Tephritis zernyi Hendel 1927

Korneyev, Severyn V. & Korneyev, Valery A., 2019, Revision of the Old World species of the genus Tephritis (Diptera, Tephritidae) with a pair of isolated apical spots, Zootaxa 4584 (1), pp. 1-73 : 67-70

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Tephritis zernyi Hendel 1927


Tephritis zernyi Hendel 1927

( Figs 1b View FIGURES 1 ; 40–41 View FIGURES 40 View FIGURES 41 )

Tephritis zernyi Hendel 1927: 197 ; Hering 1944: 19; Mihályi 1960: 64; Foote 1984: 134; Merz 1994: 78; 2001b: 95; Norrbom et al. 1999: 220.

Type material: Lectotype ♂ (designated by Hardy 1968: 125): Spain: Aragon: Albarracin , 22– 30.06.1924 (Zerny) (NHMW) (examined). Paralectotypes: Aragon: Albarracin , 17– 18.07.1924, 1♂, 1♀; 22– 30.06.1924, 1♂, 2♀ (Zerny) ( NHMW) (examined) ( Figs 40–41 View FIGURES 40 View FIGURES 41 ) .

Non-type material: Czech Republic : Bohemia orient., Krolovice-Pelhrimov , 0 8.1959, 1♀ (Dirlbek) (NMP);

Bohemia merid., Vimperk-Boubin, 0 8.1961, 1♂, 1♀ (Dirlbek) (NHMW); Bohemia, Rana , 0 7.1968, 1♂, 1♀ (Dirlbek) ( NMP) ; Bohemia, Louny , 0 7. 1969, 1 ♀ (Dirlbek) ( NMP) ; Bohemia, Jablonec , 0 9.1976 (Dirlbek) ( NMPC) ; France: Korsika, 55318, 1♂, idem, 55535, 1♂, 1♀, (Becker) ( MNKB) ; Barre des Ceveñ, Lozère , 10.08.1935, on Arctium , 2♂, 1♀ (Lhomme) ( MNKB) ; Spain: Albarracin , 1200 m, 18.07.1965, 9♂, 7♀ ( RMNH) .

Diagnosis. Reddish yellow, medium-sized species with brownish yellow wing pattern. It can be easily differentiated from all other Tephritis species by the following combination of characters: wing with yellow Yshaped pattern unbroken on r-m crossvein and 2 spots at apices of R 4+5 and M separated from remaining pattern, relatively small size (WL <5.0 mm; AL<1.5 mm), and scales on ventral side of eversible membrane conspicuously enlarged. The other species with similar yellowish brown wing pattern are conspicuously larger (WL>5.0 mm; AL>2.0 mm in T. kogardtauica and T. valida ).

T. zernyi is very similar to T. bardanae in the shape of its wing pattern, differing by the reddish yellow, ochreous microtrichose scutum and abdomen (mostly dark bown, grey microtrichose in T. bardanae ), and coloration of the wing (with yellownish brown pattern with yellow dots in T. zernyi and dark brown pattern with hyaline dots in T. bardanae ). Oviscape of T. zernyi at least as long as (or longer than) 4 posteriormost tergites of abdomen, whereas in T. bardanae it is shorter than tergites 4-6 of abdomen. In T. zernyi AL>1.15 (in 95% of specimens 1.20–1.40 mm), whereas in T. bardanae AL<1.20 (in 95% of specimens 0.9–1.15 mm). In addition, medial anteroventral scales on eversible membrane do not differ from the othe scales as in figs 31c – d (conspicuously enlarged in T. bardanae , as in Fig. 6c View FIGURES 6 ).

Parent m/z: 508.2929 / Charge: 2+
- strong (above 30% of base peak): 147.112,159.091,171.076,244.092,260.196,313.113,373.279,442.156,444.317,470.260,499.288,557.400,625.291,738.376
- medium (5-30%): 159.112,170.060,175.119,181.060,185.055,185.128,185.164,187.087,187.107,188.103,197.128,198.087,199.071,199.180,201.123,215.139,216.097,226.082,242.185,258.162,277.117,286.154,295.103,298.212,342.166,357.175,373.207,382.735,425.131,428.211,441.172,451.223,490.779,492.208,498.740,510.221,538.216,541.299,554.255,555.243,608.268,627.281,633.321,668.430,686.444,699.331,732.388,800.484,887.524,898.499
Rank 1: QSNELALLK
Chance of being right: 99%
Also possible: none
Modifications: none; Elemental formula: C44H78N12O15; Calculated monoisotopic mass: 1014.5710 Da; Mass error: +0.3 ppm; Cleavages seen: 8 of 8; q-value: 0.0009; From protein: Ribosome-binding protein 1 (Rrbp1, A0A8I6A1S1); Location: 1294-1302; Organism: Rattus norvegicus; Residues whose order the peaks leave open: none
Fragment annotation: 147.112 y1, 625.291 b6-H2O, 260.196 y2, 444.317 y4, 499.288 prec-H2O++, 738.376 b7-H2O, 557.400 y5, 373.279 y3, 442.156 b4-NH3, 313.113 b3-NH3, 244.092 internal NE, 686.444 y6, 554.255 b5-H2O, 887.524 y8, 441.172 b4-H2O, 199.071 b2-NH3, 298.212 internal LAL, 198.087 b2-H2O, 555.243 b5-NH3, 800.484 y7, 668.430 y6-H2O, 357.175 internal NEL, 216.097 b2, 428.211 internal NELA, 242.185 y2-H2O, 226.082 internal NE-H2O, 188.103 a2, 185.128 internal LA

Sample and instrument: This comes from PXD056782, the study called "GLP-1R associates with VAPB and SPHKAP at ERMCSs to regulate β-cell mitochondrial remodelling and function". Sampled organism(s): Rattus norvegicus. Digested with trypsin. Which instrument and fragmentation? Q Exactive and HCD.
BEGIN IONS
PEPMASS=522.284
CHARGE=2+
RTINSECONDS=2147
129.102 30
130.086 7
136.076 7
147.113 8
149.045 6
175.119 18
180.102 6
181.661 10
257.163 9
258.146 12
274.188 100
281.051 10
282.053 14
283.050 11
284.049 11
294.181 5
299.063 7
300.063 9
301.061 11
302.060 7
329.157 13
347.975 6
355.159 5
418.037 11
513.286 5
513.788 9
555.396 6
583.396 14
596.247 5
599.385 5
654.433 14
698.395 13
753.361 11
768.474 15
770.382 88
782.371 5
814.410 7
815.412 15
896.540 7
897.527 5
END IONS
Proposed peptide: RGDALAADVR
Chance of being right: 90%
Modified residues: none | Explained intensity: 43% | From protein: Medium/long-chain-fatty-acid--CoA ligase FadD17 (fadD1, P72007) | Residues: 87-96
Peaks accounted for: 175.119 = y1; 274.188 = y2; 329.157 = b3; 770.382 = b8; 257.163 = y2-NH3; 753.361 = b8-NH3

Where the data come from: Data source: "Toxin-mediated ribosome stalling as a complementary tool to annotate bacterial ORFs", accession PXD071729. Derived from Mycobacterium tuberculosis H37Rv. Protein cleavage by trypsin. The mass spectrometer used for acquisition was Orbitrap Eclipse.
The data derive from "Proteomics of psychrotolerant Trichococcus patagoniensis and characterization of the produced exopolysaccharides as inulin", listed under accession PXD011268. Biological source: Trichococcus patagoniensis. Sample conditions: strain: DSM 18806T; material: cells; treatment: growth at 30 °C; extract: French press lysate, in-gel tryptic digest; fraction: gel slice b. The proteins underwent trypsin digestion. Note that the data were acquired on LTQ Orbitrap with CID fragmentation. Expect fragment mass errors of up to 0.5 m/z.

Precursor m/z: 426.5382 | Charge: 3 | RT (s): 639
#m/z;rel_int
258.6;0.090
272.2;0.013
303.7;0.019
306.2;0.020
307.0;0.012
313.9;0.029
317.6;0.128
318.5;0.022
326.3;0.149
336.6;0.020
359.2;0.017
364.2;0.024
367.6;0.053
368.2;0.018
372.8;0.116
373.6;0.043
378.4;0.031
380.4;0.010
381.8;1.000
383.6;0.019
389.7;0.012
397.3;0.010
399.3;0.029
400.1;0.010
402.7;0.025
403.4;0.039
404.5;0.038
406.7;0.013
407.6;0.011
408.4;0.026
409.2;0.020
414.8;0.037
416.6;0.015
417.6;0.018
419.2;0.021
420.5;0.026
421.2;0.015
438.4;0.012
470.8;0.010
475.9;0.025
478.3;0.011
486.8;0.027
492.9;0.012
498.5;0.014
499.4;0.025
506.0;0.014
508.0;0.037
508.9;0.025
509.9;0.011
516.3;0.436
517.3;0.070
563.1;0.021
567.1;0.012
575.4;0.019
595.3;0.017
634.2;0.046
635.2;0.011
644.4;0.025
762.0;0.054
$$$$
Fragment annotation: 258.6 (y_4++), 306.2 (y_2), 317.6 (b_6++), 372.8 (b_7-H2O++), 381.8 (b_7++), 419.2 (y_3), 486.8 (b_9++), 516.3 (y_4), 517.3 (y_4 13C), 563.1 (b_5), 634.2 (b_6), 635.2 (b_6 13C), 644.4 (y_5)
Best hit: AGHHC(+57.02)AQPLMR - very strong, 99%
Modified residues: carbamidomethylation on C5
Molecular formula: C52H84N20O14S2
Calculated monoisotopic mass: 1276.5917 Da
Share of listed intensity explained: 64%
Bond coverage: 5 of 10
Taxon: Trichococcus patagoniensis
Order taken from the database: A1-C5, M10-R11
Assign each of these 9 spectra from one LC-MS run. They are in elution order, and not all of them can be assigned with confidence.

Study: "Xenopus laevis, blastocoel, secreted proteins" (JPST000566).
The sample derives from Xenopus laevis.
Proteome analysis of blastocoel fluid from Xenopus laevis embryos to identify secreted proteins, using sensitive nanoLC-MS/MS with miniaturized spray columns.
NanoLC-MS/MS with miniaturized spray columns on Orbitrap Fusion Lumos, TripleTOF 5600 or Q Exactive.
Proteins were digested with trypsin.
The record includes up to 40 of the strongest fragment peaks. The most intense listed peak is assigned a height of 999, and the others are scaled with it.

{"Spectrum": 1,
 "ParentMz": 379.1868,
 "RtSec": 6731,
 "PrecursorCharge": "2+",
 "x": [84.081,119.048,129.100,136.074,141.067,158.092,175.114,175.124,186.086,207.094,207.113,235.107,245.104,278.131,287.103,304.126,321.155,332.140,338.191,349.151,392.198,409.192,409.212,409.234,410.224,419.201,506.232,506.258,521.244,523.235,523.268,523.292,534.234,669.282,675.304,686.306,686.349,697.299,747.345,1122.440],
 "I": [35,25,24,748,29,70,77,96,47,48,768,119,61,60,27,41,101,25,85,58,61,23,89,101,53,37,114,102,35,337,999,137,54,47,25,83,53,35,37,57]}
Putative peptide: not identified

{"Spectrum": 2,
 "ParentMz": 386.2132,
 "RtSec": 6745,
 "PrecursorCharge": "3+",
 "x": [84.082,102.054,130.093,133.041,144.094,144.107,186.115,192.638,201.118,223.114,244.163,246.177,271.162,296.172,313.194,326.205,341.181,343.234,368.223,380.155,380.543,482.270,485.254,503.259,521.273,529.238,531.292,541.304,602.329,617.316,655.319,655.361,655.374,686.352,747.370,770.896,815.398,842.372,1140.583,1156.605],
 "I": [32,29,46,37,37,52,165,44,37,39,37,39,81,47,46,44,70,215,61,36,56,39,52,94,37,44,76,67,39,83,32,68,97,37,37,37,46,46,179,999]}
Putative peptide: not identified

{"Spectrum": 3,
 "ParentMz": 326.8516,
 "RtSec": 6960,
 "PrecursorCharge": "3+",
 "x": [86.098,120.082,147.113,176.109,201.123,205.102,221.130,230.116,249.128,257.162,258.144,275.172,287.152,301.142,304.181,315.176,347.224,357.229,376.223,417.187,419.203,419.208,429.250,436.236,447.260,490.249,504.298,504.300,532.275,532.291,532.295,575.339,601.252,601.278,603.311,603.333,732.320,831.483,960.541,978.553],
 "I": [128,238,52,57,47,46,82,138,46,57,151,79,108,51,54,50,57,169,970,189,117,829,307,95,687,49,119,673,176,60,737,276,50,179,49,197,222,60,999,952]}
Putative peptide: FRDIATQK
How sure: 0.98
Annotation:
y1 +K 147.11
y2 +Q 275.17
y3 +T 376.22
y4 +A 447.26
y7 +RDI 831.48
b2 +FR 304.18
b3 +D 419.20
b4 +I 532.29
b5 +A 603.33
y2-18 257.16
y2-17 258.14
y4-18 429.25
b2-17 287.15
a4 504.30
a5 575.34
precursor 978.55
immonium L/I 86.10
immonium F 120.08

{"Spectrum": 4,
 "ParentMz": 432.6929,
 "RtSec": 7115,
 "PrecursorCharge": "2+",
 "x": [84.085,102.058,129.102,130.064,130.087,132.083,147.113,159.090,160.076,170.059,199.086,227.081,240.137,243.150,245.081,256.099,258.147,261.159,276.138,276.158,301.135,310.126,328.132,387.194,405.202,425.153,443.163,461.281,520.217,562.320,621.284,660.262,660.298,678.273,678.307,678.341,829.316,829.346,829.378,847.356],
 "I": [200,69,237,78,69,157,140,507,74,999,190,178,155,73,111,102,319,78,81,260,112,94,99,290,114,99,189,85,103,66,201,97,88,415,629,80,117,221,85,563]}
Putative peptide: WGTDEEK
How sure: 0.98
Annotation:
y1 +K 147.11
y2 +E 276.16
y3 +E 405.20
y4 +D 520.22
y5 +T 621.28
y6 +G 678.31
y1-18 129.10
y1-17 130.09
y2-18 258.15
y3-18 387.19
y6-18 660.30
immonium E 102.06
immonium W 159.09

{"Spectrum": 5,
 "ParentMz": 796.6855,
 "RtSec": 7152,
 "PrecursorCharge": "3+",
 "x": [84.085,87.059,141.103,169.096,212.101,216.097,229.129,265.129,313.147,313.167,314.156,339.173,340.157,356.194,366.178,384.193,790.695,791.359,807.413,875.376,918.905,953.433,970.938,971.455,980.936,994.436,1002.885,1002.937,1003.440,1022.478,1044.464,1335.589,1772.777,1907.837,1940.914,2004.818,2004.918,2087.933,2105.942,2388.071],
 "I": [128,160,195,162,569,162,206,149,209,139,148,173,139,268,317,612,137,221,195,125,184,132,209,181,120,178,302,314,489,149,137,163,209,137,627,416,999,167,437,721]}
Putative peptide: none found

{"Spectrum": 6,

Description. Head and legs: as described for T. bardanae .

Thorax ( Figs 40a – c View FIGURES 40 ): Ground colour yellow, white microtrichose. Scutellum yellow. Thoracic setae usual for Tephritis ; All dark brown or black (posterior anepisternal and anepimeral setae brown), except posterior notopleural seta white and lanceolate. Apical scutellar setae 1/3 as long as basal scutellar setae. Calypters white, with whitish fringe; upper calypter conspicuously lobate; almost as long as wide, lower calypter narrow. Halter yellow.

Wing ( Figs 1b View FIGURES 1 ; 40e – f View FIGURES 40 ): similar to that of T. bardanae . Cell bc hyaline. Cell c hyaline, with small brown spot at middle. Pterostigma dark, usually with 2 light spots in basal and apical areas. Cell r 1 posterior to pterostigma brown, 2 trapeziform hyaline spots separated by narrow dark band; apex of r 1 brown, sometimes (15% of analyzed specimens) with tiny hyaline or yellowish spot. Cell r 2+3 hyaline at base, with dark area posterior to pterostigma; 3 hyaline spots posterior to spots in r 1 in its medial portion partly fused, medial one 3–4 × as wide as spots aside. Preapical brown area (posterior to cell r 1 apex) with some (2–6) tiny hyaline spots. Apex hyaline with small triangular dark spot on R 4+5 vein. Cell br hyaline in basal half and dark in apical half, y with 2 small round hyaline spots. Crossvein r-m dark or surrounded by 1–4 small hyaline spots. Cell r 4+5 at level of dm-cu with 2–3 hyaline spots, which can fuse into 1 spot as wide as cell; medial third of r 4+5 brown, with 5–15 small round hyaline dots, subapical hyaline spot in cell r 4+5 almost rectangular, apex with small triangular dark spot on M vein.